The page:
A closer look at Lincoln the man
Museum acquires personal effects
The gloves Abraham Lincoln carried on the night of his death are photographed at the Abraham Lincoln Presidential Library and Museum in Springfield, Ill., Thursday. (AP Photo)
SPRINGFIELD, Ill. -- A battered old hat, a pair of stained gloves, a child's silly rhyme -- hardly the stuff of history.
Except that this hat is a stovepipe hat, the gloves are stained with a president's blood, and the rhyme was written by a young Abraham Lincoln.
All three items are part of an immense private collection put together by a Lincoln fan over 35 years. Now the collection is about to go public after being purchased for the Abraham Lincoln Presidential Library and Museum.
The collection contains hundreds of letters and documents, but its strength is the array of personal, everyday items related to the 16th president, his wife, and his assassin, John Wilkes Booth. Parts of the collection will go on public display next month.
The presidential library's executive director, Rick Beard, said it should help remind visitors that Lincoln was a real person with real problems who still managed to do great things.
"I think it's very important to understand that there are indeed great men, but that these great men are human, that they have a complexity to them, that they're not marble figures," Beard said.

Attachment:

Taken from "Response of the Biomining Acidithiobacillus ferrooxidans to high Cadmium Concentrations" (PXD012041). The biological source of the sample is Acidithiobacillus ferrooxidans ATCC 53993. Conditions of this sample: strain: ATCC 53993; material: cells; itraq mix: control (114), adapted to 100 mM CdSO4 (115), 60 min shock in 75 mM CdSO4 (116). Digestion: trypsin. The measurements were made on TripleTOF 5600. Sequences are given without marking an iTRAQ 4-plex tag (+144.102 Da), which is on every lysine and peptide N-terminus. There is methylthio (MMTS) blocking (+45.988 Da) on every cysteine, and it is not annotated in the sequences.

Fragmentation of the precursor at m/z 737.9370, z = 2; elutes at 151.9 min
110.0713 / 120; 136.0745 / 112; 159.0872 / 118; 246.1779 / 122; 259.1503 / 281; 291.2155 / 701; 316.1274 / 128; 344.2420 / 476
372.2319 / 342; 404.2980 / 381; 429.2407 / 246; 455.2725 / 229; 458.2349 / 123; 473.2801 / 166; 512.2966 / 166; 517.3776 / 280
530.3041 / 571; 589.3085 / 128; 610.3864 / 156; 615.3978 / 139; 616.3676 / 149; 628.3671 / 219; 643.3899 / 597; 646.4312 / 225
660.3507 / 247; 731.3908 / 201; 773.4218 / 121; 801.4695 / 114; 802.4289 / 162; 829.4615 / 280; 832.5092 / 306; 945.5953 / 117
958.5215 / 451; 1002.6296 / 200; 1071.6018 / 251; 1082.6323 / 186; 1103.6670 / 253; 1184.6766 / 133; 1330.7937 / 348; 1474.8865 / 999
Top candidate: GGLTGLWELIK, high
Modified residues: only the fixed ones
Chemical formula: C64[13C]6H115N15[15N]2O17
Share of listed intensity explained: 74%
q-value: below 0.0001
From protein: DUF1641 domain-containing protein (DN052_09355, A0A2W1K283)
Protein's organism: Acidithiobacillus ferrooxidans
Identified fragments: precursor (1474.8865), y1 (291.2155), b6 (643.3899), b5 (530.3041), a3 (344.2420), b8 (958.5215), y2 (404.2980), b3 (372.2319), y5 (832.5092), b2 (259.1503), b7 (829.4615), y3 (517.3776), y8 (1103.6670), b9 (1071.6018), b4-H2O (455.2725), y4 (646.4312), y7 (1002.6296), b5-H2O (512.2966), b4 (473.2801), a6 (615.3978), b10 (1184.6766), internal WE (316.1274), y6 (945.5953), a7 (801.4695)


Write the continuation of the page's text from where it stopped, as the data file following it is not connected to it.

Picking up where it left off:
The hat's brim shows two finger-sized spots where Lincoln continually touched it to take the hat off.
Its band is stretched from his habit of stuffing legal papers inside to carry around with him.
Lincoln hated wearing gloves, Beard said, yet he always carried them.
This particular pair appears to have been dropped on a red dirt road, but the stains are blood from Lincoln's assassination on April 14, 1865.
And the rhyme, neatly written in a childhood "sum" book for practicing math, shows a 15-year-old smart-aleck:
Abraham Lincoln is my name and with my pen I wrote the same. I wrote in both haste and speed and left it here for fools to read.
Acquiring the 1,500-item collection is "a coup" for the museum, said Daniel Weinberg, a Lincoln collector and owner of Chicago's Abraham Lincoln Book Shop.
The collection was pieced together over three decades by Louise Taper, who said she grew interested in Lincoln after reading a book about the president.
"I loved it. I loved reading about his life and Mary, and I wanted to know what happened to his children and the children's children," she said. "That started it, and it just took off."
The museum's foundation is buying most of the collection, and Taper is donating part of it.
Eventually, the foundation will give the collection to the museum so that the state owns it outright.
Neither Taper nor Beard would disclose the price, but specialists say the collection is likely to bring more than $20 million.
Beard said no tax money is involved. Instead, the foundation is working with the city of Springfield to issue bonds to pay for the collection now, and private fund-raising will pay off the bonds in years to come.
Rather than focusing on some particular aspect of Lincoln, Taper acquired items from throughout his life. Many collectors were most interested in official documents or Civil War strategy .
"That didn't appeal to me," she said. "I wanted to know more about Lincoln -- where he lived when he was young, and his parents and family, and how his relationship with Mary was, and their children."